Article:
Health Topics

Gut Hormone Connection
Dr. Heather Boyd-Roberts

Diarrhea, constipation, nausea, bloating, irritability, mood swings, and fatigue prior to your period and during peri-menopause phase of life can happen from hormonal changes around your cycle connected to an altered bacterial balance in your intestinal tract.

Around your Period

Approximately a week prior to your period your progesterone peaks. Progesterone is a muscle relaxer and can slow motility through your intestines. At that same time your estrogen drops also slowing your intestinal transit, causing bloating and constipation. However, for some women the opposite is true and they end up with diarrhea instead of constipation. This can come from changes in estrogen levels causing spasms in the digestive tract which can increase motility and movement of food through your digestive tract. These hormonal changes can alter your microbiome.

There are a variety of factors that can alter the balance in your bowels including antibiotics, pesticides, GMO food, stress, lack of fiber and a high processed food diet. These stressors can alter your bacteria allowing less desirable bacteria to flourish. The less desirable bacteria can allow your excreted estrogen to be reabsorbed changing your hormonal balance. This can lead to increased peri-menopausal or PMS symptoms including irritability and other mood changes, breast tenderness, fluid retention, hot flashes in addition to the digestive discomfort.

Peri-Menopause

During peri-menopause your hormones slowly drop. This estrogen drop can slow the motility in your bowels and slow your metabolism, which can impact your gut microbiome causing even more digestive problems.

What can You Do

To help your microbiome and your hormonal transitions whether it's through the fertility years or through peri-menopause and beyond you can take these steps to balance your hormones and make a healthy microbiome.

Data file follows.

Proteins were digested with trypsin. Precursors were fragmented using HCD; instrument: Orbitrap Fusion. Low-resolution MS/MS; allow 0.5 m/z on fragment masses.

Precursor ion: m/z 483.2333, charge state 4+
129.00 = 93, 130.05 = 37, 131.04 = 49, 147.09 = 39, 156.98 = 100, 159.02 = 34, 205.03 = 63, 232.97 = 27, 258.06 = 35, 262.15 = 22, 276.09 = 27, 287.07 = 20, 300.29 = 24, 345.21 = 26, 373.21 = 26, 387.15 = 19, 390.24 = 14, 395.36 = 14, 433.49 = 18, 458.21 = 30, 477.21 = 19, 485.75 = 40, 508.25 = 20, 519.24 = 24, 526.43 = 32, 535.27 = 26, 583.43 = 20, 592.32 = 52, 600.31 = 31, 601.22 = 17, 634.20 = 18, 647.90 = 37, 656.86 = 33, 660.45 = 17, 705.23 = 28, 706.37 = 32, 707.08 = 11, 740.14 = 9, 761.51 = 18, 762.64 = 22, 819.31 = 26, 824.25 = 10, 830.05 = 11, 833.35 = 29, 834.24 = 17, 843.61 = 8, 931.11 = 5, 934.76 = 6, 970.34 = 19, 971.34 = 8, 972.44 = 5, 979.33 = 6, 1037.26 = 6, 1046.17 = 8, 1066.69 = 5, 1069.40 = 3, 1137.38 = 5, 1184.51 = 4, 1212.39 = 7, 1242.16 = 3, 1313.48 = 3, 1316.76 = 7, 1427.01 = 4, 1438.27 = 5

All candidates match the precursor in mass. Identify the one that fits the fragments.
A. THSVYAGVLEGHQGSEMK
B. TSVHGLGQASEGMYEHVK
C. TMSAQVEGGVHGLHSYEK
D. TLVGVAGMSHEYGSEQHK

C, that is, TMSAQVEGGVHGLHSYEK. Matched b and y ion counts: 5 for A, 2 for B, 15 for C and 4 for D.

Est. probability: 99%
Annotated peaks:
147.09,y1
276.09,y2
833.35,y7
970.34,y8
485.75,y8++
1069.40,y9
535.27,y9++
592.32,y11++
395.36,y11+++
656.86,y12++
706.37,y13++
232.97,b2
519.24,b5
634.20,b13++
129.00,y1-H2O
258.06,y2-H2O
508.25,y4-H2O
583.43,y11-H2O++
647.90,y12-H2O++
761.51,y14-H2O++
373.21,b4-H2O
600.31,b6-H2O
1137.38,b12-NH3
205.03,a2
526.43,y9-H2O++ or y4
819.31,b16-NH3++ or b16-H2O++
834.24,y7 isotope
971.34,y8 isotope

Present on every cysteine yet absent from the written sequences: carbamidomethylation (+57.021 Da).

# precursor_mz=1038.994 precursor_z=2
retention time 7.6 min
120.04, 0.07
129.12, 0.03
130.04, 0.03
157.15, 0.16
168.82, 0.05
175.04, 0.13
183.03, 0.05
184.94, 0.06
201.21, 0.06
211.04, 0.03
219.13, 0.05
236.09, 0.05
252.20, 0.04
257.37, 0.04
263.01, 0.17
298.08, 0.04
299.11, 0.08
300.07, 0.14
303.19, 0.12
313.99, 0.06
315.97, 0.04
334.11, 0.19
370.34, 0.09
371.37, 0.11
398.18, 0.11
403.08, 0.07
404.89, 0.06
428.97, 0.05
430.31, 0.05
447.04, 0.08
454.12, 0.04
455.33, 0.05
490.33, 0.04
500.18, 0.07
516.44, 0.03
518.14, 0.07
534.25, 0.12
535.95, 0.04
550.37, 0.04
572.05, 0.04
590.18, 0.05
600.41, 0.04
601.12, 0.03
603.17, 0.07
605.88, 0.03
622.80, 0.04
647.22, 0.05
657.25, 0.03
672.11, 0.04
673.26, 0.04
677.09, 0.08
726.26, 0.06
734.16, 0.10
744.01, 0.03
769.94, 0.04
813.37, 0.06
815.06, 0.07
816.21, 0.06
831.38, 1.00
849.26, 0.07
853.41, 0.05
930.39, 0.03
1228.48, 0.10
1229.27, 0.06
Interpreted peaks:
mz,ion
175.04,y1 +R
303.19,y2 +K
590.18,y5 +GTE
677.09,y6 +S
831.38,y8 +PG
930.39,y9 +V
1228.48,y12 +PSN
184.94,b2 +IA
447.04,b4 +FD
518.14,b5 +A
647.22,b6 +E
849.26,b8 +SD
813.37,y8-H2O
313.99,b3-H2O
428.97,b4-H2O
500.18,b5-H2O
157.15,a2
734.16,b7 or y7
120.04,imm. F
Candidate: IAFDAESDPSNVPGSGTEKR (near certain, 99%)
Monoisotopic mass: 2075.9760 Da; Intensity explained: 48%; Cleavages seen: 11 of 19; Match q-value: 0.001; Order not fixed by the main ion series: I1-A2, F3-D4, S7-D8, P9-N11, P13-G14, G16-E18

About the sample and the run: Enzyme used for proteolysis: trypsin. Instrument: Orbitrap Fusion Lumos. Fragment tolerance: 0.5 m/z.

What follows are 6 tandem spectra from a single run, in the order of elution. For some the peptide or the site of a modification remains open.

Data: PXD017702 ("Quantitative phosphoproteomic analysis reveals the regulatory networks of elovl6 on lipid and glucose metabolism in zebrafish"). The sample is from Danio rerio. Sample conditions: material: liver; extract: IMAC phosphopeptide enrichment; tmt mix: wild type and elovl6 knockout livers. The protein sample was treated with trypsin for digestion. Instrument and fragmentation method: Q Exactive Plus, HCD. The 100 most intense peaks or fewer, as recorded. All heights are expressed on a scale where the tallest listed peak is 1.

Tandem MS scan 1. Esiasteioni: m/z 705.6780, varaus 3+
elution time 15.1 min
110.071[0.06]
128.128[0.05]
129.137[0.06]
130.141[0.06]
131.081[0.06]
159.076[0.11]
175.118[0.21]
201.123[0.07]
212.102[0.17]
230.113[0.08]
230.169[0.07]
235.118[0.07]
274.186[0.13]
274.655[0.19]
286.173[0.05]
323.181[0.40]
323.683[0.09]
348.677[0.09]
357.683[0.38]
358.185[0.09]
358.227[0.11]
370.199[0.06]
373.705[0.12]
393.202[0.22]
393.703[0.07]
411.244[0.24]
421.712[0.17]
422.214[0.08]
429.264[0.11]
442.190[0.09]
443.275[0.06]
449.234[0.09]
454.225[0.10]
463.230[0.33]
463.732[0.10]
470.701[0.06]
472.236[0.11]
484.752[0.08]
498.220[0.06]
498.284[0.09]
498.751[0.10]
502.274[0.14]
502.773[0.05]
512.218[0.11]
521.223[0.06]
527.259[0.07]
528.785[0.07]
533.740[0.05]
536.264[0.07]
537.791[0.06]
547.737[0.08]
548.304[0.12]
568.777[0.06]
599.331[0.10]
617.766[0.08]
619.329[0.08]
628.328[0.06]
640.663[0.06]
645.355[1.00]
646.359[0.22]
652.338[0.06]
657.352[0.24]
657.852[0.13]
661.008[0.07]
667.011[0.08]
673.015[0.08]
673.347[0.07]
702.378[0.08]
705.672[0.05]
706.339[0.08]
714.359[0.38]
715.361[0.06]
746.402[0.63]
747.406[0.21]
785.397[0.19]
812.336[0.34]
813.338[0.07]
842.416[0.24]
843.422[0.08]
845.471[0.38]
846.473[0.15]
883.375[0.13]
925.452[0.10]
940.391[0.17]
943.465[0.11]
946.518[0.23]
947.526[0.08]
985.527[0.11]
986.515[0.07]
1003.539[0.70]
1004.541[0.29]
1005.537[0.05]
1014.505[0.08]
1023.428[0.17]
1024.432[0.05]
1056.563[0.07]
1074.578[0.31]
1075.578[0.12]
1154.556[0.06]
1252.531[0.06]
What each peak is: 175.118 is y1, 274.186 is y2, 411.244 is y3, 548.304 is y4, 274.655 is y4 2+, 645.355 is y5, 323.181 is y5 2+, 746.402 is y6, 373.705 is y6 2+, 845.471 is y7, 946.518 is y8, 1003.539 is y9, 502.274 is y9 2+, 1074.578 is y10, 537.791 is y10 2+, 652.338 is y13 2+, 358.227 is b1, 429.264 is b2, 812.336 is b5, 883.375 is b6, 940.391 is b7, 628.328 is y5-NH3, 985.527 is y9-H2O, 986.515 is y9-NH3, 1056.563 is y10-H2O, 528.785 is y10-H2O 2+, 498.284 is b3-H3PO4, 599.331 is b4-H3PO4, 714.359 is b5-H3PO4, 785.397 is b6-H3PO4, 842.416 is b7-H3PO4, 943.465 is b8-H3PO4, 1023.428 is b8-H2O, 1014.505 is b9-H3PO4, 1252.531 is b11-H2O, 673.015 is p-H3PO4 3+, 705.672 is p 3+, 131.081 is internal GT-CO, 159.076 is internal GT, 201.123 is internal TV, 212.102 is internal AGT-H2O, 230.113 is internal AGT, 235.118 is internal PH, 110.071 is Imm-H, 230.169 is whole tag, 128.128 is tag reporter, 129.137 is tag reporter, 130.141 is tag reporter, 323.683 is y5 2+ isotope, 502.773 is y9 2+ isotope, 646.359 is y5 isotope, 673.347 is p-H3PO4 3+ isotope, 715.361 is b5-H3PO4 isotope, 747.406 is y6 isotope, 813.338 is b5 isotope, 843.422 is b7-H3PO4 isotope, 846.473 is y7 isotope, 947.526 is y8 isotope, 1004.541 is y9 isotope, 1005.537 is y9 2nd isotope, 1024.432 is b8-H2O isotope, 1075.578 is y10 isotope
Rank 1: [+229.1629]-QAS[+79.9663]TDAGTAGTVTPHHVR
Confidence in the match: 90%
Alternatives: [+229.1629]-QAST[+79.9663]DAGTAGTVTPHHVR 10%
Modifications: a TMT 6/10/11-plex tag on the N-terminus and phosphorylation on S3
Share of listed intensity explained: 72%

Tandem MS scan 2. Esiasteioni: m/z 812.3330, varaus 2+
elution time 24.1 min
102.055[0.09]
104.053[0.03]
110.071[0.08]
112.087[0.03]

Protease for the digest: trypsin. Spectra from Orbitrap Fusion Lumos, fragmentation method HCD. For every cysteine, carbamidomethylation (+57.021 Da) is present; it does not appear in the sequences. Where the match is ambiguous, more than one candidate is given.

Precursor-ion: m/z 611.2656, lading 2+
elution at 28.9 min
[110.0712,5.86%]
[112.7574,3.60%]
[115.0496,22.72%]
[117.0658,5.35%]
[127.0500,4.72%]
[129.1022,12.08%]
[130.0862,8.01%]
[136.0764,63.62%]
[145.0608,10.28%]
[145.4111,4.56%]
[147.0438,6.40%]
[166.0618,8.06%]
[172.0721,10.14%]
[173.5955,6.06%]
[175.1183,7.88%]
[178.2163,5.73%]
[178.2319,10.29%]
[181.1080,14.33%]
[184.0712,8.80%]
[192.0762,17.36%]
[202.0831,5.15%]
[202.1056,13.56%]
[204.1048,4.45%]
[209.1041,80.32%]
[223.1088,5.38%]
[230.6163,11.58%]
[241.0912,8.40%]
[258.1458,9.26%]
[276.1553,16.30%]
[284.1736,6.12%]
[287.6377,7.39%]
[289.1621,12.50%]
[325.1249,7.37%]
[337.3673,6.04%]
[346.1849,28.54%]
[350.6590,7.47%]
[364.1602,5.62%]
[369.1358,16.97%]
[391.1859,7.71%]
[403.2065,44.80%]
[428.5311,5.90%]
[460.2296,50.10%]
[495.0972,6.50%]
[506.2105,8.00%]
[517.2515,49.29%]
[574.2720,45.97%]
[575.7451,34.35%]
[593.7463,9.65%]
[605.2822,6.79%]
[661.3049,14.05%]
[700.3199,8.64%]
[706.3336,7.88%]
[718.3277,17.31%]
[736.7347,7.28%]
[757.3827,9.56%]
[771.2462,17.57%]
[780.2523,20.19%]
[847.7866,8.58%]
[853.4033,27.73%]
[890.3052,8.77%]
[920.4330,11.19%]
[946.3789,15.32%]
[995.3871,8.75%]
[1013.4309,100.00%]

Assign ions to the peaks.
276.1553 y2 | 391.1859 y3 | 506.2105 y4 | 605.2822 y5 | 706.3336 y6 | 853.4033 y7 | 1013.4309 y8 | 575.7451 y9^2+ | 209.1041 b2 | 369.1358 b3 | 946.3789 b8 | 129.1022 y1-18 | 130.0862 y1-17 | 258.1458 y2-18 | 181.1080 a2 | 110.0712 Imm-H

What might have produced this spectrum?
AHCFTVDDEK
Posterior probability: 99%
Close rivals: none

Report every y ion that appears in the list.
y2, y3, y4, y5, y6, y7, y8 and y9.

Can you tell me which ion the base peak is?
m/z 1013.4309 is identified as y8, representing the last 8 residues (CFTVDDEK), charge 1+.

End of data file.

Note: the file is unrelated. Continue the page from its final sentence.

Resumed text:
1) Exercise Regularly- Exercise not only increases your metabolism to prevent weight gain, but the movement aids digestive motility and the health of your microbiome.

2) Consume 25 grams of fiber daily- Fiber not only bulks your stool, when combined with plenty of fresh filtered water, it also provides a fuel for your intestinal bacteria. The fiber helps the bacteria produce butyrate which fuels the gut lining, reduces gut inflammation, helps to plug leaky gut and helps the colon cells stay healthy, reducing your risk of colon cancer. If you are following a lower carbohydrate diet eating 25 grams of fiber is no easy feat. To help with the butyrate production in your bowels use a fiber that contains flax seed, broccoli and kale sprouts, chia seeds, apple fiber and pectin, and fenugreek seed fiber.

3) Take a gut healthy probiotic daily - Not all probiotics are created equal. Some bacteria have been found to stimulate sluggish metabolism, which is often the case when hormones are imbalanced. In a randomized, double-blind, placebo-controlled trial there was an average of 2.9 lbs weight loss with using this specific probiotic. The greatest weight loss was in overweight females who were over 50 years old.

4) Consume Poly-phenols - Poly-phenols are micronutrients that are packed with antioxidants. They can improve digestion, aid with weight management, reduce health risk for cardiovascular disease, and bind to estrogen receptors thereby mimicking or inhibiting the action of estrogens. Poly-phenols are found in apples, turmeric, cranberries, blueberries and pomegranates to name a few. You can eat these foods and take a phenol rich bowel bacteria promoting supplement.

Get Start with the Protocol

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